What makes a great story?
What's the difference between story and narrative? How can we make our organizations more people-centered? What makes a successful community? How can we inspire people to change?
These are questions I wrestle with in my own journey as a designer, change agent and champion of customer experience.
And the more I learn about narrative (thanks to people like John Hagel and my colleague Deb Lavoy), the more I wonder whether narrative can serve as a lens through which to explore the connections between these questions.
Wrapping My Head Around Narrative
What is narrative? How is it different than story? Is it just a question of semantics or, if we can understand the relationship between narrative and story, can we increase our success as change agents shifting the way our organizations do business?
Think about narrative as an overarching theme, myth or controlling idea that defines your purpose or reason for being. A “big story within which many smaller stories find their place and meaning” according to this analysis of Joss Whedon’s Cabin in the Woods. But the overarching story, the narrative, has no beginning and no end. It’s a wrapper inside which stories are constructed.
John Hagel defines narratives as:
stories that do not end -- they persist indefinitely. They invite, even demand, action by participants and they reach out to embrace as many participants as possible. They are continuously unfolding, being shaped and filled in by the participants. In this way, they amplify the dynamic component of stories, both in terms of time and scope of participation … the role of a narrative is ultimately to attract, engage, motivate and call people to more fully achieve their potential. Narratives represent a powerful pull mechanism that can shape the world around us.”
Shape the world around us. As Dr. Olivier Oullier suggests “Narrative has to be considered in any long-term engagement, not only as the hook or the primer, but as a method of creating or inducing beliefs.”
This is a powerful concept. People have the power to shape the world through narrative. Groups of people, banding together into tribes, teams or communities, have the power to shape the world through a shared narrative.
After discovering the concept of possibility spaces in the world of game design, another way I like to think about narrative is as something that opens a possibility space. A possibility space that provides a context for a future we’re striving to bring into being.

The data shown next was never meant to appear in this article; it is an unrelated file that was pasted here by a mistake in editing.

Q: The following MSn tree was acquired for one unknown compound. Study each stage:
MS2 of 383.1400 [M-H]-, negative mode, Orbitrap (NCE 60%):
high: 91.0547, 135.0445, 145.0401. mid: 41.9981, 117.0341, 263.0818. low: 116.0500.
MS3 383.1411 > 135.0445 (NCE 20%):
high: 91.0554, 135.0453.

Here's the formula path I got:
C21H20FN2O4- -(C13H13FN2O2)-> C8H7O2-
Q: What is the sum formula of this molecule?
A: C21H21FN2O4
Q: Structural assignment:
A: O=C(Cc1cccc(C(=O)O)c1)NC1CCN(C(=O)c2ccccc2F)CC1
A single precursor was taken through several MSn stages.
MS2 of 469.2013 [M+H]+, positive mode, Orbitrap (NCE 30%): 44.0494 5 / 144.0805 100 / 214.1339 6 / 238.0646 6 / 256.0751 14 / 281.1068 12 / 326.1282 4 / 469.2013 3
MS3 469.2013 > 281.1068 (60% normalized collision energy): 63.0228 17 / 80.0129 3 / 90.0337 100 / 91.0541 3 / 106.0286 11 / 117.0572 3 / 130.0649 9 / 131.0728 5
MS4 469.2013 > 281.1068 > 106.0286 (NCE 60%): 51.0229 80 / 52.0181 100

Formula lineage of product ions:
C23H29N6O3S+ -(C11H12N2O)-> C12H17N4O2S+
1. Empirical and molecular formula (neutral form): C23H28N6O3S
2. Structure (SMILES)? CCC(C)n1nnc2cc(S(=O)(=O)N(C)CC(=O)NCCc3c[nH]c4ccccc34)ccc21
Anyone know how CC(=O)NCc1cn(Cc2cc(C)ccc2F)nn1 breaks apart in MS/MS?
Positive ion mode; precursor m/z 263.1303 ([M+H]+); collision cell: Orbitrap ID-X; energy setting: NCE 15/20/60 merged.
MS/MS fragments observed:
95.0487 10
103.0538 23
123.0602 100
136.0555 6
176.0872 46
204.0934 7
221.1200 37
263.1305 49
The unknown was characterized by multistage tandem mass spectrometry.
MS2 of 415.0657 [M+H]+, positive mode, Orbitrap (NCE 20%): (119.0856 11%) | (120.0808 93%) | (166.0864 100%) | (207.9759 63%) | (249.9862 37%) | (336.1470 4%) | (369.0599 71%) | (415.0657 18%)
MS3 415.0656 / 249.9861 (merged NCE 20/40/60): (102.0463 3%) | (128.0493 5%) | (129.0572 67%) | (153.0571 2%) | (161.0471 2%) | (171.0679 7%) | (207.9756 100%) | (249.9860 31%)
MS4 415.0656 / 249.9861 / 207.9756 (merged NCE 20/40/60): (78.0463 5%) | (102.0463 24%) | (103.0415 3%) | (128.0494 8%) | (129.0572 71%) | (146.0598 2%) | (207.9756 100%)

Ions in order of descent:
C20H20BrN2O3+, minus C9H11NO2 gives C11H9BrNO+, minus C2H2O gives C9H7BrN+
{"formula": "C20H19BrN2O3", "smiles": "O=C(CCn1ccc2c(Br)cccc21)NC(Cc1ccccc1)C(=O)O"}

So is narrative the framing of the possibility space from which stories can emerge? Identities can be shaped? Communities can be formed? Worlds can be transformed?
Community as a Narrative Space
I love the challenge that Wojtek Szumowski, EVP / group director planning for CP+B, sets for marketers in 2013:
To create new forms of interaction between brands, people, technology, and culture, we need to understand a product’s and brand’s ability to open up a rich narrative space where people can enter as protagonists, not just consumers. We need to think about people as protagonists in a narrative that brand and product can help inspire and co-prototype, rather than treating people as consumers of brand and product meaning. Today we find the emerging conditions to go beyond this holy paradigm of our industry.”
Who are some organizations that are rising to this challenge? Here are a few that I think are doing interesting experiments around narrative and community:
- Harry Potter Alliance: The [Harry Potter Alliance] relies on an unfolding narrative to hook people. You're not just told a good story, you're part of one. You don't just donate or sign petitions, you're writing the next or last chapter of a powerful story.
- Mac ‘n Cheese Productions: I work less to shape stories and more to shape environments that allow for the stories to surface in the first place.
- Blizzard and Starcraft WCS: We wanted to take the next step and involve the StarCraft 2 ecosystem. The new system creates a single storyline that’s easier to follow… You build up a history over time, and I think that'll make the sport more accessible for people.
- FAB: (Re)defining design. Helping people live better lives by design. The decision to buy is not transactional but aspirational… we aren’t trying to make people buy certain things, we want to guide them through a story. And now FAB’s disrupting design by providing a possibility space for the dreams of emerging designers to come true.
- Nike+: You are no longer just buying a sneaker. You are joining the largest global running club… The overall direction in digital shifted. It is less about Nike and more about you, the athlete. Now the user is at the center and Nike is there to serve experiences to better them.